|Type||Competed in Olympic Games|
|Full name||Suzanne Rachel Flore•Lenglen|
|Born||24 May 1899 in Paris, Paris (FRA)|
|Died||4 July 1938 in Paris, Paris (FRA)|
Suzanne Lenglen is usually considered the greatest female tennis player of the pre-World War II era. As an amateur she had a 181 match winning streak, and an overall record of 341 wins and 7 losses (98%), statistics that are hard to comprehend when compared to today’s players. Lenglen was French singles champion in 1920-23, and 1925-26 and won Wimbledon six of seven years – 1919-23 and 1925, losing in the semis in 1924 when she withdrew due to illness. Lenglen also won the 1914 World Hard Court Championship when she was only 15, which was then considered a major championship. Lenglen played at the US Championships only in 1921, when she lost in round two to Molla Mallory, withdrawing in the first game of the second set, after losing the first set, because of a chronic cough. Lenglen avenged that defeat in the 1922 Wimbledon final, winning 6-2, 6-0, and then at a tournament in Nice later in 1922, Lenglen double bageled her. She was the world #1 ranked player from 1921-26.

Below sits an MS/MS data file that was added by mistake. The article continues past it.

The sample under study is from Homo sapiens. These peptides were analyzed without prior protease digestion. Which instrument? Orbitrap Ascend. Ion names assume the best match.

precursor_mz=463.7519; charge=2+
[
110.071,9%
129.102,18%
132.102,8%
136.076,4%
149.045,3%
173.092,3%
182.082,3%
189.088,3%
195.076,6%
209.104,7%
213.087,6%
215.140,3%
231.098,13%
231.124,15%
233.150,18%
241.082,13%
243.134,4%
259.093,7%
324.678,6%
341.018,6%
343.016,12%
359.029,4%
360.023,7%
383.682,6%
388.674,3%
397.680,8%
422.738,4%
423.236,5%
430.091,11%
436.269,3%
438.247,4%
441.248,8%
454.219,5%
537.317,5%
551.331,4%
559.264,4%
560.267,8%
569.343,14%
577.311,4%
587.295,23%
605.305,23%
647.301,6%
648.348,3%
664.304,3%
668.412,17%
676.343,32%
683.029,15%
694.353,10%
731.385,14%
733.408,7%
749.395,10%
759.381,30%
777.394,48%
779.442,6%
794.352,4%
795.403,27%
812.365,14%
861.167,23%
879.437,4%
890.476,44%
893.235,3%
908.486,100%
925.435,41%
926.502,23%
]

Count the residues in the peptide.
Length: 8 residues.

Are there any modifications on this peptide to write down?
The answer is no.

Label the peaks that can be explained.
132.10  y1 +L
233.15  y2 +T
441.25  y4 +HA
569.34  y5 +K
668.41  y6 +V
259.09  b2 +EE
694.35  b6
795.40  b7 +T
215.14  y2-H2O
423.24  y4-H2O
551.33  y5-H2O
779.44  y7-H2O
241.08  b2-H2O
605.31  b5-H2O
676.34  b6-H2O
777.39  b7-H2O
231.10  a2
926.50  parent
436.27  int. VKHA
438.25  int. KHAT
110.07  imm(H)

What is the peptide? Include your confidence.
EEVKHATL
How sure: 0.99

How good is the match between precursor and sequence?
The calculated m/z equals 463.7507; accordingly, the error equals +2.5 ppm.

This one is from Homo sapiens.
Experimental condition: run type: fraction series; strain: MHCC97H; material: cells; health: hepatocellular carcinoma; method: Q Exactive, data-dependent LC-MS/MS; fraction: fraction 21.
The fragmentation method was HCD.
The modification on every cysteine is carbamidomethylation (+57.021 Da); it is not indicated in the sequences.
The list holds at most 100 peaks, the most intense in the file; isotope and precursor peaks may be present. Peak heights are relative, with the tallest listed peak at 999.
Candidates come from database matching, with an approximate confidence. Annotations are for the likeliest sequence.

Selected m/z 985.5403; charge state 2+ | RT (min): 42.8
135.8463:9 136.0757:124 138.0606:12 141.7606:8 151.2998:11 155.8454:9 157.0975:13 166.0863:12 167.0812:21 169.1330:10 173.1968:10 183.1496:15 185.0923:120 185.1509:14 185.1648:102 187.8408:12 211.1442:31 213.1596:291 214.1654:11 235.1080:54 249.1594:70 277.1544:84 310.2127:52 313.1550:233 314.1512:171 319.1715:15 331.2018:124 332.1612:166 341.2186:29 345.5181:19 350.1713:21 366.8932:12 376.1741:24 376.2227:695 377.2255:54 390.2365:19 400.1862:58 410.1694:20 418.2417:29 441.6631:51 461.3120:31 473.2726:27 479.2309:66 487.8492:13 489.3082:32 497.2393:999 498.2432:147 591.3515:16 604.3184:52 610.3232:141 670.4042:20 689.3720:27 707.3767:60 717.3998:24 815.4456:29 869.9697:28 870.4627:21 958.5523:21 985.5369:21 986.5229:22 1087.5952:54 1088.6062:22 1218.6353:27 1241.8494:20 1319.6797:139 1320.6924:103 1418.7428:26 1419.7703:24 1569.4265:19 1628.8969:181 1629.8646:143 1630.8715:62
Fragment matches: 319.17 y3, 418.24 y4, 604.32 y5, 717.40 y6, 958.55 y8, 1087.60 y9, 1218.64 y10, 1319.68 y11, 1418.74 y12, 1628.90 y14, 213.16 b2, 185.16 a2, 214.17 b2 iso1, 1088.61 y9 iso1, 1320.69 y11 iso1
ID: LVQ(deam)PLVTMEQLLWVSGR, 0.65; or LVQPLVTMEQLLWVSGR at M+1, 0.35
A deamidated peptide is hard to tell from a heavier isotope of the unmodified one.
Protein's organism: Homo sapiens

Lenglen also won the French doubles in 1920-23 and 1925-26, and the mixed in 1914, 1920-23 and 1925-26. At Wimbledon she won the doubles in 1919-23 and 1925, and the mixed doubles in 1920, 1922, and 1925. Lenglen turned professional in 1927 and played a tour against Mary K. Browne, the 1912-14 US Champion, but it was no contest, Lenglen winning the series, 38-0. Lenglen was known for her flamboyance, and was considered the first tennis diva, actually nicknamed “La Divine.” She died quite suddenly in 1938, only one month after being diagnosed with leukemia.
|Games||Discipline (Sport) / Event||NOC / Team||Pos||Medal||As|
|1920 Summer Olympics||Tennis||FRA||Suzanne Lenglen|
|Singles, Women (Olympic)||1||Gold|
|Doubles, Mixed (Olympic)||Max Décugis||1||Gold|
|Doubles, Women (Olympic)||Élisabeth d'Ayen||3||Bronze|
|1924 Summer Olympics||Tennis||FRA||Suzanne Lenglen|
|Singles, Women (Olympic)||DNS|
|Doubles, Mixed (Olympic)||Henri Cochet||DNS|